Most students entering our introductory astronomy course for nonscience majors arrive not merely lacking scientific facts-they also have misconceptions about the nature of science, and many have a handicapping ``science anxiety'' (in addition to math anxiety). So I have added a ``current science'' requirement to our introductory course. Each student must compile a file of five astronomy news articles taken from readily available sources.

  16. Online Public Deliberation in China

    Medaglia, Rony; Yang, Yang

    2017-01-01

    Internet discussion platforms in China provide a hugely interesting and relevant source for understanding dynamics of online discussions in a unique context. Adopting the theoretical lens of public deliberation, this paper investigates the evolution of patterns of similar-minded and different......-minded interactions over time on a Chinese online discussion forum. We analyse the content and reply networks of 18,000+ messages on four highly debated topics on the Bulletin Board System (BBS) platform Tianya. Findings provide nuanced evidence to the phenomenon of increased network homophily over time, mitigated...... investigation on independent variables for understanding dynamics of online discussions, and for studies comparing cases across different contexts....

  17. MessageSpace: a messaging system for health research

    Escobar, Rodrigo D.; Akopian, David; Parra-Medina, Deborah; Esparza, Laura

    2013-03-01

    Mobile Health (mHealth) has emerged as a promising direction for delivery of healthcare services via mobile communication devices such as cell phones. Examples include texting-based interventions for chronic disease monitoring, diabetes management, control of hypertension, smoking cessation, monitoring medication adherence, appointment keeping and medical test result delivery; as well as improving patient-provider communication, health information communication, data collection and access to health records. While existing messaging systems very well support bulk messaging and some polling applications, they are not designed for data collection and processing of health research oriented studies. For that reason known studies based on text-messaging campaigns have been constrained in participant numbers. In order to empower healthcare promotion and education research, this paper presents a system dedicated for healthcare research. It is designed for convenient communication with various study groups, feedback collection and automated processing.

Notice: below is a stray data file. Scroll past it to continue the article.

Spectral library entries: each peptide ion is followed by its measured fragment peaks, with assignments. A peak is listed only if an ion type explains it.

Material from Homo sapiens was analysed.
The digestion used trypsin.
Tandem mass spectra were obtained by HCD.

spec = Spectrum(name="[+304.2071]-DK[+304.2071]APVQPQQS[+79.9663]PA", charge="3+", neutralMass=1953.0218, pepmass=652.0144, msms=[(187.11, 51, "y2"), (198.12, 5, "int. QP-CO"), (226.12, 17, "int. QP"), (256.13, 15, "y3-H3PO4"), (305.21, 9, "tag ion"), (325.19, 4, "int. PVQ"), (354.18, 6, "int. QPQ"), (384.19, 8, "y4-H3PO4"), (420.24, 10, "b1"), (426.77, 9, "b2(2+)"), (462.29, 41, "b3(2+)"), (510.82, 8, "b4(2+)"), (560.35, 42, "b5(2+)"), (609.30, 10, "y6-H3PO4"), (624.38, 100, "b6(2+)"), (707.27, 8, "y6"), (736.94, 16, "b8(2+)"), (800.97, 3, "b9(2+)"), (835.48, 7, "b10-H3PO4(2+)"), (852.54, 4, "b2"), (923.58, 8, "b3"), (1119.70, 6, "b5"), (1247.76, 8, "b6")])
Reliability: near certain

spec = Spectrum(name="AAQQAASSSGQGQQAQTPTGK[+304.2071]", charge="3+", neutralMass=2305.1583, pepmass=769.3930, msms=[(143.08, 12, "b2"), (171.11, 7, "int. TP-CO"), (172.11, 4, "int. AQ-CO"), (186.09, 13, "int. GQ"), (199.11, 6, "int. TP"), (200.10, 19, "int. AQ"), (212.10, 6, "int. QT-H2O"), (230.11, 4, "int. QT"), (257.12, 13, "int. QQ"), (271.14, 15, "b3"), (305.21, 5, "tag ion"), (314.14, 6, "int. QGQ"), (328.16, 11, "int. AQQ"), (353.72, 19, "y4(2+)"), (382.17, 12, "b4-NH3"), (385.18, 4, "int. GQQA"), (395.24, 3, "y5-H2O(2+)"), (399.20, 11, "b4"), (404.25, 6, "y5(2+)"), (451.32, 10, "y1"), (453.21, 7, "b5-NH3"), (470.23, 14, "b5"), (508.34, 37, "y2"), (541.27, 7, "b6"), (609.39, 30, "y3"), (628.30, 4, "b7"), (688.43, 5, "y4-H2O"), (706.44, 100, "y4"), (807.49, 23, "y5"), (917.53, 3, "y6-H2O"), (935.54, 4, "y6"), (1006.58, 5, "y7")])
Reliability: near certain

18. Analysing News for Stock Market Prediction

    Ramalingam, V. V.; Pandian, A.; Dwivedi, shivam; Bhatt, Jigar P.

    2018-04-01

    Stock market means the aggregation of all sellers and buyers of stocks representing their ownership claims on the business. To be completely absolute about the investment on these stocks, proper knowledge about them as well as their pricing, for both present and future is very essential. Large amount of data is collected and parsed to obtain this essential information regarding the fluctuations in the stock market. This data can be any news or public opinions in general. Recently, many methods have been used, especially big unstructured data methods to predict the stock market values. We introduce another method of focusing on deriving the best statistical learning model for predicting the future values. The data set used is very large unstructured data collected from an online social platform, commonly known as Quindl. The data from this platform is then linked to a csv fie and cleaned to obtain the essential information for stock market prediction. The method consists of carrying out the NLP (Natural Language Processing) of the data and then making it easier for the system to understand, finds and identifies the correlation in between this data and the stock market fluctuations. The model is implemented using Python Programming Language throughout the entire project to obtain flexibility and convenience of the system.

  19. Online Social Networking: A Primer for Radiology

    Prasanna, Prasanth M.; Seagull, F. Jacob; Nagy, Paul

    2011-01-01